Binge Drinking On The Rise
Study finds number of women consider binge drinkers increasing.
For many people the idea of binge drinking brings up images of college parties and people downing shots, but according to the Centers for Disease Control an average woman drinking four or more drinks over two hours is considered a binge drinker.
There is scientific evidence a growing number of young women fall into that category.
A University of Texas Southwestern study of 85,000 thousand respondents looked at drinking trends starting in 1992.
Over the course of nearly 20 years white women consumed more drinks per person.
Among women, white women were more likely than hispanic and African-American women to binge, drinking five or more drinks a day.
Dr. Raul Caetano, the author of the study says social acceptance is a huge factor.
"There are many more women with careers, many more women with professional lives and many more opportunities for social interaction and those opportunities have many more opportunities for drinking," he says.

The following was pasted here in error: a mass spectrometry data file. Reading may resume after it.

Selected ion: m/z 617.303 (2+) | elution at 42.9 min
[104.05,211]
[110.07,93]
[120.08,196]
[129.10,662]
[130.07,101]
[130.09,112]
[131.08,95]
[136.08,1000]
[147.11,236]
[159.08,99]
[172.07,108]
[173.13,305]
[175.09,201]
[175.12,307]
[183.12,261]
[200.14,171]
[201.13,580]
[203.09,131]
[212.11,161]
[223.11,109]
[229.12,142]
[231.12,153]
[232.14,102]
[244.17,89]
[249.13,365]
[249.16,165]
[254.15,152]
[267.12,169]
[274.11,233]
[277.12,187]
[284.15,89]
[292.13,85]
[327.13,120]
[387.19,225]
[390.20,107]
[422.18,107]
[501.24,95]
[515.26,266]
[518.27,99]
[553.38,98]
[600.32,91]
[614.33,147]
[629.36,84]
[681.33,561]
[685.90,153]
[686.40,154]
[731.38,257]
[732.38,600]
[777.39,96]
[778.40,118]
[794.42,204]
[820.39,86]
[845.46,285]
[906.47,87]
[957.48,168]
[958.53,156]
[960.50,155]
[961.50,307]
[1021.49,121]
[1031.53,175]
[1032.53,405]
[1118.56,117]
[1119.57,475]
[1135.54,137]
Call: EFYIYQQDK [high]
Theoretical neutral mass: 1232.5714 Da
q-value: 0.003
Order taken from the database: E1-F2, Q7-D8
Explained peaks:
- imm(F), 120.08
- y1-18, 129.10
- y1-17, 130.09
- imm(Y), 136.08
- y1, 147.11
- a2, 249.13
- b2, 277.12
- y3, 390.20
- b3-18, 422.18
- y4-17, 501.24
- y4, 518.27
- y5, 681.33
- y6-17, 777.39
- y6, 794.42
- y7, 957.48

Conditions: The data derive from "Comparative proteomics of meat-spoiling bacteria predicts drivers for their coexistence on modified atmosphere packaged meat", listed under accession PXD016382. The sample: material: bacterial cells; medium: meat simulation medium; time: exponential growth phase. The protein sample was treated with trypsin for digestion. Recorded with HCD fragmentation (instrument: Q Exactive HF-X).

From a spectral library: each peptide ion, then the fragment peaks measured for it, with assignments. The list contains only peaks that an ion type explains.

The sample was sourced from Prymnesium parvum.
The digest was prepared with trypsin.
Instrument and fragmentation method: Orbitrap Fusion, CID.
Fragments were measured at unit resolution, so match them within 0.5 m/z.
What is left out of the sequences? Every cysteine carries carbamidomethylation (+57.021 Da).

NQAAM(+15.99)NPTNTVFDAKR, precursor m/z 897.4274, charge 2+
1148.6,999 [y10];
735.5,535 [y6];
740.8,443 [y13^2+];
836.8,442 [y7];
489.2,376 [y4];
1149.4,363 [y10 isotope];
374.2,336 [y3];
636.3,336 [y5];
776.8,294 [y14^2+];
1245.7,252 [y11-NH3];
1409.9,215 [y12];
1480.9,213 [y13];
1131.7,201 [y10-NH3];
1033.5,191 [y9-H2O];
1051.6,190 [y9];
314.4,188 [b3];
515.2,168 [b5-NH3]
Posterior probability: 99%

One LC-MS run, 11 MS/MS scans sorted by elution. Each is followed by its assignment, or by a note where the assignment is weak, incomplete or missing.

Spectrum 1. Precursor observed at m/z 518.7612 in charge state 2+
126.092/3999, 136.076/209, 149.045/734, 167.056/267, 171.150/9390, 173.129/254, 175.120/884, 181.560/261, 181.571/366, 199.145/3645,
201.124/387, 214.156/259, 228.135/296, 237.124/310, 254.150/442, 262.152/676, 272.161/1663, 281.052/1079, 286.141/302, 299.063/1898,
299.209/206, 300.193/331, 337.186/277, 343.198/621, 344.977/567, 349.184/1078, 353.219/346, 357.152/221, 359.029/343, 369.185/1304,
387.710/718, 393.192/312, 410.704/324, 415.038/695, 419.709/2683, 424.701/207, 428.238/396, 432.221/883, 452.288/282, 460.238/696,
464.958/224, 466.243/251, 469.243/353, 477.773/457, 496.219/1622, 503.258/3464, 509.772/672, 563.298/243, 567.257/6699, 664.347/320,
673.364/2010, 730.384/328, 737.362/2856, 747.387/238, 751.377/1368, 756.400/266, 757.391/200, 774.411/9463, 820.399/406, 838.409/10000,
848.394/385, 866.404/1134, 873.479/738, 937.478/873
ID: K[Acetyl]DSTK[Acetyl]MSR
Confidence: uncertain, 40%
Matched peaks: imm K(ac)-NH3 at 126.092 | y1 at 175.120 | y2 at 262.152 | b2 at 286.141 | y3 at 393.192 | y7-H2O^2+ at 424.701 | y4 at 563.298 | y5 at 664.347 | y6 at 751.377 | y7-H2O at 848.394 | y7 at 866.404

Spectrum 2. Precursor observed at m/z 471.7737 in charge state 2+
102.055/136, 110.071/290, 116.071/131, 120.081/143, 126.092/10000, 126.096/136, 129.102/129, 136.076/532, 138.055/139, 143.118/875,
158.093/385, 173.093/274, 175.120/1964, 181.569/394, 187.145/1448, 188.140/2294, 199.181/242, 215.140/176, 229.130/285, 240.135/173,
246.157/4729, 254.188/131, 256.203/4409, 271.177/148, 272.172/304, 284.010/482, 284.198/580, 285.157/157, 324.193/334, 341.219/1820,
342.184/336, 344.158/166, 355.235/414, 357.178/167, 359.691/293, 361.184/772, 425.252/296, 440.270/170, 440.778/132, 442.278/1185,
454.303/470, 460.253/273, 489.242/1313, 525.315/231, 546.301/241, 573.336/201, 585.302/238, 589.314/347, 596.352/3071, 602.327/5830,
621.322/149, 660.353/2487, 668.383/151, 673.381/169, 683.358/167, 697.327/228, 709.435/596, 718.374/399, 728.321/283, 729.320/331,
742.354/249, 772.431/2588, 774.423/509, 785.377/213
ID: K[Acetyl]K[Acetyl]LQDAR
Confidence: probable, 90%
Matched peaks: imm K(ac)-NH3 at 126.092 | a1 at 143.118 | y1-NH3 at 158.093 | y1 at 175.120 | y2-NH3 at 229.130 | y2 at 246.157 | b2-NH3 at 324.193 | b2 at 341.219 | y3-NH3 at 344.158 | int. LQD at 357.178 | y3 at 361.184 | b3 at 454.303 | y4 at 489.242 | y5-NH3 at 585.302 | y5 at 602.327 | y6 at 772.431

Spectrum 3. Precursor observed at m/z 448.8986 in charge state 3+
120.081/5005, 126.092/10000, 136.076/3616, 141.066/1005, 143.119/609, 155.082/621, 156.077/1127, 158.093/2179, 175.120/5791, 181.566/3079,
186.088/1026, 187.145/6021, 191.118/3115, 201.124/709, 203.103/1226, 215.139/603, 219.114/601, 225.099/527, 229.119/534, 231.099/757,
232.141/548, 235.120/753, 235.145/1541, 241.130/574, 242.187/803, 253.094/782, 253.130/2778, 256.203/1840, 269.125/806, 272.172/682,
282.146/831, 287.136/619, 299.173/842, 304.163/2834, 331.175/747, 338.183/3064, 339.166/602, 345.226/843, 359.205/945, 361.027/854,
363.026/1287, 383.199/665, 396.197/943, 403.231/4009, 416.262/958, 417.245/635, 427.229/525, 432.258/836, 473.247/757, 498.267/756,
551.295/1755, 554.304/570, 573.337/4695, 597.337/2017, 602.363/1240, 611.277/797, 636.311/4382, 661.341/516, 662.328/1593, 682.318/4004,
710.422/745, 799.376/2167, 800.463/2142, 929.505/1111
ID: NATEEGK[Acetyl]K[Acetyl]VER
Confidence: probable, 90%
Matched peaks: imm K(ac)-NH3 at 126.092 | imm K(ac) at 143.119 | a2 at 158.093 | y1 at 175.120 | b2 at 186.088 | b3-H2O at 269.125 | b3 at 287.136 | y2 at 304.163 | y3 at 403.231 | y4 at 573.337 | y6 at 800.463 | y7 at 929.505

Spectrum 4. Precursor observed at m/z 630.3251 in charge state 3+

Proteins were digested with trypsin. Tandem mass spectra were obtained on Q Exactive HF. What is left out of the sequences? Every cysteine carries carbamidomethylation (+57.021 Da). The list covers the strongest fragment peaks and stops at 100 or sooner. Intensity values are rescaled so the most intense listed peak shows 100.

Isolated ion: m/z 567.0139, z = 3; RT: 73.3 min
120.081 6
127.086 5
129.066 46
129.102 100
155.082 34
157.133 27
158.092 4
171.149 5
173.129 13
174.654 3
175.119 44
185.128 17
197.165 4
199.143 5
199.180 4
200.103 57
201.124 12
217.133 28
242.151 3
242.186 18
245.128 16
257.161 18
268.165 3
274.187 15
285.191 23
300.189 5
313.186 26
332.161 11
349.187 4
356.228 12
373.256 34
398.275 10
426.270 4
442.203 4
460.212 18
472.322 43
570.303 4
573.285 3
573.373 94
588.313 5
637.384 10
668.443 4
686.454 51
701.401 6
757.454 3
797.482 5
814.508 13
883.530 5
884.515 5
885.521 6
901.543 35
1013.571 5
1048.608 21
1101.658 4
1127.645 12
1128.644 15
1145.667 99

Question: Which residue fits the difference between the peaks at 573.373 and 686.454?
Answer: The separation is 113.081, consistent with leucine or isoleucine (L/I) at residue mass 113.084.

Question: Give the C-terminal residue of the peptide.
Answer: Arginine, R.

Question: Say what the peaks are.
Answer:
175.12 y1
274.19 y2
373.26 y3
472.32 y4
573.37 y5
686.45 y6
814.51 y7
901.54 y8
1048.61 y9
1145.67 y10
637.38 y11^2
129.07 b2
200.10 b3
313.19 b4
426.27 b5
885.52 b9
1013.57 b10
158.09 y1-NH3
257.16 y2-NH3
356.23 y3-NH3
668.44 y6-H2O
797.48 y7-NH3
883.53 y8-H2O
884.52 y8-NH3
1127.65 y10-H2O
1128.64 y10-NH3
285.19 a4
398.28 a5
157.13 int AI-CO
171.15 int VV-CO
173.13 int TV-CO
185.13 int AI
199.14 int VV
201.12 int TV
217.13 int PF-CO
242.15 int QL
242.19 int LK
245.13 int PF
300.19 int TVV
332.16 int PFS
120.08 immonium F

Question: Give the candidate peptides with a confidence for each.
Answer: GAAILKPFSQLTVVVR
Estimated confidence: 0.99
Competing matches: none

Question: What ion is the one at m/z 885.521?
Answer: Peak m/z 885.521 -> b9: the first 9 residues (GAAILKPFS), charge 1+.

Most women say they're more self-sufficient than ever before, and they say binge drinking is easy when drinks are served at almost every activity.
While the study finds women still don't quite match men when it comes to boozing, if the upward curve continues, those lines could get blurry.
The U-T Southwestern study was supported by the National Institute on Alcohol Abuse and Alcoholism.